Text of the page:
• cough
    • chest/shoulder pain
    • dyspnoea
    • hoarseness
    • weight loss
    • chest signs
    • finger clubbing
    • features suggestive of metastasis from a lung cancer (e.g. in brain, bone, liver, or skin)
    • cervical/supraclavicular lymphadenopathy
  • Offer urgent referral to a member of the lung cancer multidisciplinary team, usually a chest physician:
    • if lung cancer is indicated by an X-ray or computed tomography scan of the chest (including pleural effusion and slowly resolving consolidation)
    • if the chest X-ray is normal, but there is a high suspicion of lung cancer
    • while awaiting the result of a chest X-ray, if any of the following are present:
      • persistent haemoptysis in smokers/ex-smokers aged >40 years
      • signs of superior vena caval obstruction (swelling of the face/neck with fixed elevation of jugular venous pressure)
      • stridor.

Modernising diagnosis and treatment

Much of the updated NICE guideline is focused on modernising the diagnostic and staging approach, assessing fitness in detail, and encouraging the application of active treatments with the overall aim of reducing variation in standards of care and increasing active treatment rates. It is important that the GP has a feel for the often complex issues that the patient and healthcare professionals have to face. This understanding will help GPs to supply this modern approach to staging and diagnosis when patients come to them with difficult decisions that need to be made.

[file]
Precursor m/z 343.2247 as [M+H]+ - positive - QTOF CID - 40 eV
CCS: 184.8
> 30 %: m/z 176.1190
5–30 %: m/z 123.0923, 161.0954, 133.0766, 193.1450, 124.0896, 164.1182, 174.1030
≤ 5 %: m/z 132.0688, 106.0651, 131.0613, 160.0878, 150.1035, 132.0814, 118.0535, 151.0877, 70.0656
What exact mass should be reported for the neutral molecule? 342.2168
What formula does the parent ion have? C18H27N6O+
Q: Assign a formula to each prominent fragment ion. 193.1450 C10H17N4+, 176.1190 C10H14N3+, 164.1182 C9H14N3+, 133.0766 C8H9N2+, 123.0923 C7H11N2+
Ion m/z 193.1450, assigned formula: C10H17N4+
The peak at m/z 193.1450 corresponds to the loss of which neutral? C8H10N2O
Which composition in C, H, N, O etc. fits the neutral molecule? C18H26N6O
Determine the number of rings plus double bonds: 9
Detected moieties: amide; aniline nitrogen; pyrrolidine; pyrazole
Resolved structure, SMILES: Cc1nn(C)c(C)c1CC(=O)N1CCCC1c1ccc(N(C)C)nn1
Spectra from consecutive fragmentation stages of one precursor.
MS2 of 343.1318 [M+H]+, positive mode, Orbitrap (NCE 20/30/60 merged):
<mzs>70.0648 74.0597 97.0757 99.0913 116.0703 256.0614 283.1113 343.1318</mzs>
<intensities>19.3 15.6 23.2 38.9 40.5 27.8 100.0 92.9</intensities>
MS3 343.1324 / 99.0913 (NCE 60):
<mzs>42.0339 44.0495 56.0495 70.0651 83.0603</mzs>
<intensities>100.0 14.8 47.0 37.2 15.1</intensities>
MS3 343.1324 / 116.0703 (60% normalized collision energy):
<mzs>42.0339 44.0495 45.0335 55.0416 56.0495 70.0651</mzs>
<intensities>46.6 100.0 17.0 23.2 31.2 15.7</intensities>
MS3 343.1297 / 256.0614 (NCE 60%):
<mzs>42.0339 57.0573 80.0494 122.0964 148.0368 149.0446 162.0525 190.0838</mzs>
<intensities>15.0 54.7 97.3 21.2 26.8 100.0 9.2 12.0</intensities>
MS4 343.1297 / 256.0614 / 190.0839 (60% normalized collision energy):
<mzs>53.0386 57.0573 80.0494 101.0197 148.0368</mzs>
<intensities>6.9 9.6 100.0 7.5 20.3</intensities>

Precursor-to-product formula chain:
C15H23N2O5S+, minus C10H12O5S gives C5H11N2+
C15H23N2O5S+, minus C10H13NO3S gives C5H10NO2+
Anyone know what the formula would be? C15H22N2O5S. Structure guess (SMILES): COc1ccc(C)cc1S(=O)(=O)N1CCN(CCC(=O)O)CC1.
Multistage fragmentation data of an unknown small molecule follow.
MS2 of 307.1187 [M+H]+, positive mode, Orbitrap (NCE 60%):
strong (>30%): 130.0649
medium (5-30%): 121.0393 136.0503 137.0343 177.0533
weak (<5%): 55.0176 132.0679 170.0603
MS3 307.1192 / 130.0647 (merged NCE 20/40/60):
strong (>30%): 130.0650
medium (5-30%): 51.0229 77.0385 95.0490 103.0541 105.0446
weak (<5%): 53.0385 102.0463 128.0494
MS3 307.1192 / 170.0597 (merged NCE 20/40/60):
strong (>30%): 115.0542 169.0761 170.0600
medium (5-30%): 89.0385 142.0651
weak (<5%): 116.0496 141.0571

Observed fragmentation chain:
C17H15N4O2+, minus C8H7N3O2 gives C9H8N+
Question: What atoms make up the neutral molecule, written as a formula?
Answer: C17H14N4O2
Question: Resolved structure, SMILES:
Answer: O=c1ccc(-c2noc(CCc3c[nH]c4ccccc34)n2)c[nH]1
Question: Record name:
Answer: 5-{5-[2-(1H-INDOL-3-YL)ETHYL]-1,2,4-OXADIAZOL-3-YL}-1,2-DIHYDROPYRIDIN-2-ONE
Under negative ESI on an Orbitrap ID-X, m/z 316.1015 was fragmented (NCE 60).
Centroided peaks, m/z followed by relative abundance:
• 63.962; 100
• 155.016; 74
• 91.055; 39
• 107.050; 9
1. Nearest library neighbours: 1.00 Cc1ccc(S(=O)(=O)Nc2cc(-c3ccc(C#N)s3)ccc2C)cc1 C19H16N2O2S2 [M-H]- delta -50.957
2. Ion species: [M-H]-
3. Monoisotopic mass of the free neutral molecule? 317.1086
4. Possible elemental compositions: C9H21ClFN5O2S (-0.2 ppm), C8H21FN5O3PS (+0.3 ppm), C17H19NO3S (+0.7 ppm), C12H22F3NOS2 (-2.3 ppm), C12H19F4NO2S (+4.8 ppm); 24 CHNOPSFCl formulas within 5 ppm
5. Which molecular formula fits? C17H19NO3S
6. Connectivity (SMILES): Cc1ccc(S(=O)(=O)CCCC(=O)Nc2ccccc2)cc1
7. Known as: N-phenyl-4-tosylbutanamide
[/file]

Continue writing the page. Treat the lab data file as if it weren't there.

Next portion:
Selection of patients with lung cancer for intervention is often complex because of the need to be familiar with the diagnosis, stage, and the patient’s fitness for potential treatment. Fitness may influence the extent to which diagnosis and stage is pursued, and at all times the patient’s informed preferences must be respected. The new evidence-based diagnostic and staging algorithm for lung cancer is shown in Figure 1 (see below). It is of note that this pathway starts with a combined clinical and computed tomography (CT) assessment. The latter greatly increases the accuracy of the clinical assessment, providing essential diagnostic and staging information. On the basis of this information, the clinician must choose, with the patient, the most effective sequence of tests that provides the most information about diagnosis and staging, with the least risk. Careful consideration should be given before carrying out a test that only gives diagnostic pathology when information on staging is also needed to guide treatment.1,2


Investigations